In the above formulae, R is phenyl; methylenedioxyphenyl such as 2,3- or 3,4-methylenedioxyphenyl; phenyl substituted with 1, 2 or 3 substituents independently chosen from the group of halo, such as fluoro, chloro, bromo or iodo, loweralkyl, such as C1-4 alkyl including methyl, ethyl and tert-butyl, and lower alkoxy, such as C1-4 loweralkoxy including methoxy and ethoxy; or phenyl substituted with a single member of the group consisting of dimethylamino, methylethylamino, diethylamino, loweralkanoylamino such as C1-4 alkanoylamino including acetylamino, loweralkylthio such as C1-4 alkylthio including methylthio and ethylthio, trifluoromethyl hydroxy, benzyloxy, loweralkanoyloxy such as C1-4 alkanoyloxy including acetoxy, lower alkanoyl such as C1-4 alkanoyl including acetyl and nitro. Single phenyl substitution may be at the 2, 3 or 4 positions while di- and tri-substitution may be at any available position with di- and tri-substitution of the same moiety being preferred over diverse substitution. In particularly, R is phenyl or phenyl substituted by a fluorine atom, e.g. 4-fluoro, or a methyl group, e.g. 2-methyl.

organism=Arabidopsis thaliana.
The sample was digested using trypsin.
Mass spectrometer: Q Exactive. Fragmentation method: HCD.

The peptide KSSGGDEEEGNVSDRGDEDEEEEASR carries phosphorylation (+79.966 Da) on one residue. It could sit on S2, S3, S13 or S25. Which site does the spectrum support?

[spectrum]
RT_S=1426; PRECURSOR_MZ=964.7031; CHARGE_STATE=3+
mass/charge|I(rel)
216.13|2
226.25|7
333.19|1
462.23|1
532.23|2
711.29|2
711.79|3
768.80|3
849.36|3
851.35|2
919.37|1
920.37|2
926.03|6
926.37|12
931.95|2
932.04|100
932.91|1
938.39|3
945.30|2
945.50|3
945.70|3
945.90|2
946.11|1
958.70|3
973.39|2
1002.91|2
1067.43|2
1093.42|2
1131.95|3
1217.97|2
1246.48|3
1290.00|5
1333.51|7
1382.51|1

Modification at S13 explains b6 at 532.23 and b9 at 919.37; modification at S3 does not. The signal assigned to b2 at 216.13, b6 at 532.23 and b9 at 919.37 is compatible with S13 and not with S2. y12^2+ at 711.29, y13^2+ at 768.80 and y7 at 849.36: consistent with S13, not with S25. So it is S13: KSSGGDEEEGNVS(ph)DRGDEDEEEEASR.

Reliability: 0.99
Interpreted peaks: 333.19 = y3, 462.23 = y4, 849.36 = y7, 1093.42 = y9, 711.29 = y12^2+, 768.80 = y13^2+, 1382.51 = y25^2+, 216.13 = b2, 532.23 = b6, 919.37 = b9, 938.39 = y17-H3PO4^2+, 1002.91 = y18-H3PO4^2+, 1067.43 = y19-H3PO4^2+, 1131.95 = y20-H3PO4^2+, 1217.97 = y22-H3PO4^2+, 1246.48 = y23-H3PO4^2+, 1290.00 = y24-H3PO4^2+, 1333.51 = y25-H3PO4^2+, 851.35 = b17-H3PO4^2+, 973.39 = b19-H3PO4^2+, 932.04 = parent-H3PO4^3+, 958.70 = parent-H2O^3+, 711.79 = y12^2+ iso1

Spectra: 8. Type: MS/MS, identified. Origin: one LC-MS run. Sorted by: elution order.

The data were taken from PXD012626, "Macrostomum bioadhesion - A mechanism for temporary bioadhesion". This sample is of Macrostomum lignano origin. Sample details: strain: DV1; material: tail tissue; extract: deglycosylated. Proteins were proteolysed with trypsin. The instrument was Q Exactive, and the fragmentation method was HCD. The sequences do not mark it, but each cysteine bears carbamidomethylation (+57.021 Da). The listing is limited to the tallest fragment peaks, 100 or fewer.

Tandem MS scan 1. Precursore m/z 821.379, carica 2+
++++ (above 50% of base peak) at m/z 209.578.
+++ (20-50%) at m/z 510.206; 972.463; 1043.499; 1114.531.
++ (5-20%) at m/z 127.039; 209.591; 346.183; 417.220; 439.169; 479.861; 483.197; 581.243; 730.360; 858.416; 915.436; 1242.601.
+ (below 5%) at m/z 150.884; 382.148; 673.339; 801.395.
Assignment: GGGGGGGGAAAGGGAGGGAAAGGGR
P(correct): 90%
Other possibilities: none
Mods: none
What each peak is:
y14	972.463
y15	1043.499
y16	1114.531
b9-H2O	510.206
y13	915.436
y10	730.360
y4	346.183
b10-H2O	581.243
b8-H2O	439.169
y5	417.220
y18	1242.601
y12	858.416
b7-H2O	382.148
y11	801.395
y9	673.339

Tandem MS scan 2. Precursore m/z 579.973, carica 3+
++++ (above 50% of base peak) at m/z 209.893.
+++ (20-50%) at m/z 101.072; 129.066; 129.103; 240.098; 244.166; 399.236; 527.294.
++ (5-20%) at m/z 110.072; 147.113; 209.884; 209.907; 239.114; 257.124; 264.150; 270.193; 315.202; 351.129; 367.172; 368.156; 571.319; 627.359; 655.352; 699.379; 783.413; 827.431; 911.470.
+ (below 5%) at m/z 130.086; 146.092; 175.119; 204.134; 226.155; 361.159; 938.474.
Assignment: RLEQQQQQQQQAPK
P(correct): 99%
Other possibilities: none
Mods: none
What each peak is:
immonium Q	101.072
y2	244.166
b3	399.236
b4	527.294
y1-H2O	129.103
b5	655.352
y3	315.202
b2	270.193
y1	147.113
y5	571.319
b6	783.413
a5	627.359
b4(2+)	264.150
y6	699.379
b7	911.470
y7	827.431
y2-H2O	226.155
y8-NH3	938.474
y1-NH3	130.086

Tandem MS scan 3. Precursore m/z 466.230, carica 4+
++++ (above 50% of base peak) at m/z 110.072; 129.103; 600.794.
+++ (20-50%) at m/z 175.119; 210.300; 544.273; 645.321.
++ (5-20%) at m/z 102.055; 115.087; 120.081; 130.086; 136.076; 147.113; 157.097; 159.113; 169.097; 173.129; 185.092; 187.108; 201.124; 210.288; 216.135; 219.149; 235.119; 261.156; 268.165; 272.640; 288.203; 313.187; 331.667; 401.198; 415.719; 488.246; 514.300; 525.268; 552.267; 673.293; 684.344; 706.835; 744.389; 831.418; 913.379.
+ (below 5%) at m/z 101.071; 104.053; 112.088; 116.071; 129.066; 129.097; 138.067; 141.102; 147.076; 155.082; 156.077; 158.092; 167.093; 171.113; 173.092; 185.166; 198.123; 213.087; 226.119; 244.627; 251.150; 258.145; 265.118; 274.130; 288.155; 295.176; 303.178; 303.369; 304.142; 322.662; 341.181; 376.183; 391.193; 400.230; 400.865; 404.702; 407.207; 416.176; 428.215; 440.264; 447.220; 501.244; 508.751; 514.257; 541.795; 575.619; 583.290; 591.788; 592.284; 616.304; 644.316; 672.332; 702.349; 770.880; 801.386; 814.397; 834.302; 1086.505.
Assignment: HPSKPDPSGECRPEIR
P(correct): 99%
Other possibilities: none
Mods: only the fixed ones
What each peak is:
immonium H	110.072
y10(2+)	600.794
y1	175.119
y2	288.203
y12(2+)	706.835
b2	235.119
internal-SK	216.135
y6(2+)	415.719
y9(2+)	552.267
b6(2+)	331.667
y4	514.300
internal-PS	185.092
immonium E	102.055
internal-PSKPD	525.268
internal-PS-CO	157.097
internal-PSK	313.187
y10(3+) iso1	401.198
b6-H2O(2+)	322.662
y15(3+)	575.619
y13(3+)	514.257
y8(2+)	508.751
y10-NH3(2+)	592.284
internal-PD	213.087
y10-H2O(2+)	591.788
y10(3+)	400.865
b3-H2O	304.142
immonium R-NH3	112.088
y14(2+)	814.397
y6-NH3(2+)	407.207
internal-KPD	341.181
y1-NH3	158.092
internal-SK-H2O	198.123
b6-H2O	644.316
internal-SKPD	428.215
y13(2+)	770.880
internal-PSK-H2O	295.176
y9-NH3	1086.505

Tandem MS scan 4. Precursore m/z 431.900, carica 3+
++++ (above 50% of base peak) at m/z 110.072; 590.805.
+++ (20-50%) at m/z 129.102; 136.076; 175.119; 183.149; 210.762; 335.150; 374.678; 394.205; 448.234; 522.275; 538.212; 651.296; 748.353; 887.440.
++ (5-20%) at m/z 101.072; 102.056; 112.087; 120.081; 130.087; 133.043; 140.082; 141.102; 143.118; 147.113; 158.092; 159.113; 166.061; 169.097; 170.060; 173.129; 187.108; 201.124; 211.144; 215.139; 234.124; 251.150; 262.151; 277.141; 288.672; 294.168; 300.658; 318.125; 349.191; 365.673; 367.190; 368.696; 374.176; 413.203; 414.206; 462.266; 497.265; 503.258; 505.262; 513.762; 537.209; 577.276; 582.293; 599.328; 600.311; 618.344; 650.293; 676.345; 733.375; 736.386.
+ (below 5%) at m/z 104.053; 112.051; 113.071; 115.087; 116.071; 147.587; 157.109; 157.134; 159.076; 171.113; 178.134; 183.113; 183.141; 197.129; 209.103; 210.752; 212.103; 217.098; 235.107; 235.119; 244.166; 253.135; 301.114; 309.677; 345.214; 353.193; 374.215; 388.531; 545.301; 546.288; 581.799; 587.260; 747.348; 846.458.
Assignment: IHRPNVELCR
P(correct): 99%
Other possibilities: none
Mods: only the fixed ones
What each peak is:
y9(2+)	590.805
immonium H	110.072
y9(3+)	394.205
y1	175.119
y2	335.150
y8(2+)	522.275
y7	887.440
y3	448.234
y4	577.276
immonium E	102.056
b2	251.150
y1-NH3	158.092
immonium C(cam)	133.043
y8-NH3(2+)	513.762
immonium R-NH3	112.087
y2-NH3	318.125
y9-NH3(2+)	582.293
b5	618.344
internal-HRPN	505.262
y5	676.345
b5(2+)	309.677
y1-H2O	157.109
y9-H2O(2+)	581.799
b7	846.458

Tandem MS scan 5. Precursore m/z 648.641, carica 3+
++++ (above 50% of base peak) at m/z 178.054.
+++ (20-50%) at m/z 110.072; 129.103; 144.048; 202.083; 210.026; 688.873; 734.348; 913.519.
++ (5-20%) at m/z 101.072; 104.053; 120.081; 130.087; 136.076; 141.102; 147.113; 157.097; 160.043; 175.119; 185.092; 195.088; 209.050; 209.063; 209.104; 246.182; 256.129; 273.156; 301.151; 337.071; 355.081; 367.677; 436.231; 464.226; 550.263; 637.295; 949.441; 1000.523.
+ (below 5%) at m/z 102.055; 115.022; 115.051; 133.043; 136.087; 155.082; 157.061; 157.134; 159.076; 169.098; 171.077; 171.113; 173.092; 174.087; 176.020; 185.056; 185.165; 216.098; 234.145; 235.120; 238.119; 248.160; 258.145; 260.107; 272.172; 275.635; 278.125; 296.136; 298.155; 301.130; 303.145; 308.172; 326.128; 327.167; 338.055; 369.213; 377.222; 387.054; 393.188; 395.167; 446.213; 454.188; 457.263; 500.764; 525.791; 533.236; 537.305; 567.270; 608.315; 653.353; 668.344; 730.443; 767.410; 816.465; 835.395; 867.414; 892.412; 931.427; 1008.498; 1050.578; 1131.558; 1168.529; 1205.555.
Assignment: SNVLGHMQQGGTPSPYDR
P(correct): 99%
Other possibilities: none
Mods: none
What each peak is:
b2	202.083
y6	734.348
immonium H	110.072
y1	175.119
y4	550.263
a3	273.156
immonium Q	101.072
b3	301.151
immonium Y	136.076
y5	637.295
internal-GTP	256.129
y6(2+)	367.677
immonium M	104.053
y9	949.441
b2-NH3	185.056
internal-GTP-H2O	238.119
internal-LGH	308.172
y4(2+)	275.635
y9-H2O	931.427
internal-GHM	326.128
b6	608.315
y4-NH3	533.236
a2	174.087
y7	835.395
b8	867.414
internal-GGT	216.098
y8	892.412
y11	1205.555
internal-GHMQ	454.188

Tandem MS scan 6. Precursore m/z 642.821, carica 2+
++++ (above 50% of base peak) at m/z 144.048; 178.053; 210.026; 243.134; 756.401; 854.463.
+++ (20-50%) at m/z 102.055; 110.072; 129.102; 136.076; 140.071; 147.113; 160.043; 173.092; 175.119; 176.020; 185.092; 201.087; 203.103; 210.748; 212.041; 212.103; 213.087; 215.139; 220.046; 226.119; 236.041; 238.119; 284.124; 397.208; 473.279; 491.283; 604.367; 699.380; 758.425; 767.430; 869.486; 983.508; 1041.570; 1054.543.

The compound of formula (VII) is a lactam salt of 1-methyl-2-pyrrolidinone as described in U.S. Pat. No. 4,211,867. The lactam fluoroborates of formula (VII), wherein Y is BF4 -, are generally known and may be obtained according to procedures described in the literature, e.g. see Canadian Pat. Nos. 850,116 and 950,464; U.S. Pat. No. 3,876,658; Ber. 89, Page 2063 (1956); and Org. Synth. 46, 113, 120 (1966). The lactam fluorosulfonates of formula (VII), wherein Y- is OSO4 F-, are similarly prepared. In general, 1-methyl-2-pyrrolidinone is reacted with an appropriate trialkyloxonium fluoroborate such as (CH3 CH2)3 OBF4 or methyl fluorosulfonated to give the corresponding lactam salt. The reaction is preferably carried out from O° C. to ambient temperature under an inert dry atmosphere (e.g. nitrogen, argon) in an inert anhydrous lower halohydrocarbon solvent such as, for examaple, chloroform, 1,2-dichloroethane, methylene dichloride (most preferred) and the like. Other inert anhydrous organic solvents that may be employed include ethers such as, for example, diethyl ether, dioxane, tetrahydrofuran (THF), 1,2-dimethoxyethane and the like; and aromatic hydrocarbons such as, for example, benzene, toluene, xylene and the like. Alternatively, the corresponding 2-loweralkylthiolactim ethers where X is S-loweralkyl may be prepared by reaction of 1-methyl-2-pyrrolidinone with P2 S5 according to the procedure of R. Gompper and W. Wiser, Org. Syn., Coll. Vol. V, pages 780-783, to yield 1-methyl-2-pyrrolidinethione. Treatment of this thiolactam with loweralkylating agent such as methyliodide, methyl fluorosulfonate, dimethyl sulfate, methyl tosylate, methyl mesylate, and the like, yields the desired 2-loweralkylthiolactim ethers as the corresponding salts. An alternative method of preparing the formula (VII) compounds is by the interaction of 1-methyl-2-pyrrolidinone with dimethyl sulfate to give the corresponding methosulfate salt according to the reaction conditions described by Bredereck et al., Chem. Ber. 96, 1350 (1963). The reaction is preferably carried out in an anhydrous inert organic solvent such as, for example, an aromatic hydrocarbon, e.g. benzene, toluene, xylene and the like, an ether e.g. tetrahydrofuran, dioxane and the like, or a halocarbon, e.g., 1,2-dichloroethane, chloroform and the like. Another method of activating 1-methyl- 2-pyrrolidinone is by reaction of the methosulfate salt, i.e., formula (VII) where X is --OCH3 and Y is OSO3 CH3 - with an alkali metal loweralkoxide, preferably sodium methoxide or sodium ethoxide in the corresponding loweralkanol solvent, according to the reaction conditions described by H. Bredereck, et al., Chem. Ber., 97, 3081-3087 (1964), to yield the corresponding lactam acetal. Another example of an activated lactam of formula (VII) is the chloride salt wherein X is Cl and Y is Cl-. The chloride salts are readily obtained by activation of 1-methyl-2-pyrrolidinone with phosgene (ClCOCl) or thionyl chloride (SOCl2) according to the directions of W. Jentzsch and M. Seefelder, Chem. Ber., 98, 274 (1965), with the evolution of CO2 or SO2, respectively.